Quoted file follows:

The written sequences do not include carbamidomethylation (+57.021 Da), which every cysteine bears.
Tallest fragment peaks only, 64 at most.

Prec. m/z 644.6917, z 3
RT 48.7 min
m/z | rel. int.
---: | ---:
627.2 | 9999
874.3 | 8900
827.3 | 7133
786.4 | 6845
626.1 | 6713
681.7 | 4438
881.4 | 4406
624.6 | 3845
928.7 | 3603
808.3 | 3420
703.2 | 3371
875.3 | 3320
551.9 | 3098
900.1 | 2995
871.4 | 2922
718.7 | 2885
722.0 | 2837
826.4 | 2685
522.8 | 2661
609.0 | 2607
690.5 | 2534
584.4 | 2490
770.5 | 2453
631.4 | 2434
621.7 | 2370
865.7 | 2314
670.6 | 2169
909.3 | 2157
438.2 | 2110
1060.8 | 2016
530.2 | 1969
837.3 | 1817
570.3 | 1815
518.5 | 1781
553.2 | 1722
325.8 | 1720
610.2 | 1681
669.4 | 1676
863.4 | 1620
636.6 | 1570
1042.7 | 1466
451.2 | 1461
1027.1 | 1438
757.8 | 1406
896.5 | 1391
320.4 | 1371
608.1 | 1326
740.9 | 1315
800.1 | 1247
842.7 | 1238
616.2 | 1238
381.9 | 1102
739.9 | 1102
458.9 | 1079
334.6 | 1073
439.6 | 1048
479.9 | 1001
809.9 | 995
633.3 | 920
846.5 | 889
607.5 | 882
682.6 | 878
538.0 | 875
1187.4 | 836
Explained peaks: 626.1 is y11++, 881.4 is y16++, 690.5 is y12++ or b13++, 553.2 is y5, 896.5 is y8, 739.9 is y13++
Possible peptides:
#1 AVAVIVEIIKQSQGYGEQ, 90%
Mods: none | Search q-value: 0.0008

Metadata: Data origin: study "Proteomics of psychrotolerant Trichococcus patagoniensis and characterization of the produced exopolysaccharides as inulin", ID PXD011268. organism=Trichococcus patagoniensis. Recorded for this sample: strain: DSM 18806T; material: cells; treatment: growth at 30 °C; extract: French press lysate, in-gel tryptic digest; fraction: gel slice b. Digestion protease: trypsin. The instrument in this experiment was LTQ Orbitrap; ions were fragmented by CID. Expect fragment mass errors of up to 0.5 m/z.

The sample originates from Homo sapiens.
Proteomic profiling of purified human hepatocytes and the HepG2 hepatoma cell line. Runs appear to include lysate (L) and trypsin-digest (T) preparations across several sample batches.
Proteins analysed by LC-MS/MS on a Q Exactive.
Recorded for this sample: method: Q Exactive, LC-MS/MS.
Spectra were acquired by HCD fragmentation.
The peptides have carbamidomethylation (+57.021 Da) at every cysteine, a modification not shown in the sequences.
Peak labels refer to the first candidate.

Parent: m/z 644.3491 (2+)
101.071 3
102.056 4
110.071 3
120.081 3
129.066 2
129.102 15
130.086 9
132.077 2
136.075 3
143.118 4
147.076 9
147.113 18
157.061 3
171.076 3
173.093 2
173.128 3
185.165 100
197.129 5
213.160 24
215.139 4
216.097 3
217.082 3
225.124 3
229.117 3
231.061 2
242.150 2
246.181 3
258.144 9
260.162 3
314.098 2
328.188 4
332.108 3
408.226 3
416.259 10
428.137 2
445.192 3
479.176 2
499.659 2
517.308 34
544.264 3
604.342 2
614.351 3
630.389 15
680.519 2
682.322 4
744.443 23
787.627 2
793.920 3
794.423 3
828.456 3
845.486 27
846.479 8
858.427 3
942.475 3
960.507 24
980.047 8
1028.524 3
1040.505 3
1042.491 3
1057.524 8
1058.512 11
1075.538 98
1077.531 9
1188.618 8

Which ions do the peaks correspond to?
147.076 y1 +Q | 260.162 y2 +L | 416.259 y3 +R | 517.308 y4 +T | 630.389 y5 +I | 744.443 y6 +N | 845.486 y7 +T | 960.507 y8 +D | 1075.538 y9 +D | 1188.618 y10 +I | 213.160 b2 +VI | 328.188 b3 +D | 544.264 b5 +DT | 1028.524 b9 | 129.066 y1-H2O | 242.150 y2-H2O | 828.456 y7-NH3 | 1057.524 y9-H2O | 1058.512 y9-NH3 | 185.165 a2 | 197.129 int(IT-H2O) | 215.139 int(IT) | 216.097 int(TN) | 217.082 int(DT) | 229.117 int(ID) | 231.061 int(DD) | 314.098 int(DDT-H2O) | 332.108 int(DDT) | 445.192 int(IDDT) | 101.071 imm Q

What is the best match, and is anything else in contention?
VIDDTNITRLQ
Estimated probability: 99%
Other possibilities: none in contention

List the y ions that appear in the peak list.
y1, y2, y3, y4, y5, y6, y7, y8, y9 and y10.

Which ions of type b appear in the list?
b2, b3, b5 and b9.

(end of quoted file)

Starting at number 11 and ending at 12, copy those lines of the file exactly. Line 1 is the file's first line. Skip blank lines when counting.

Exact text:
626.1 | 6713
681.7 | 4438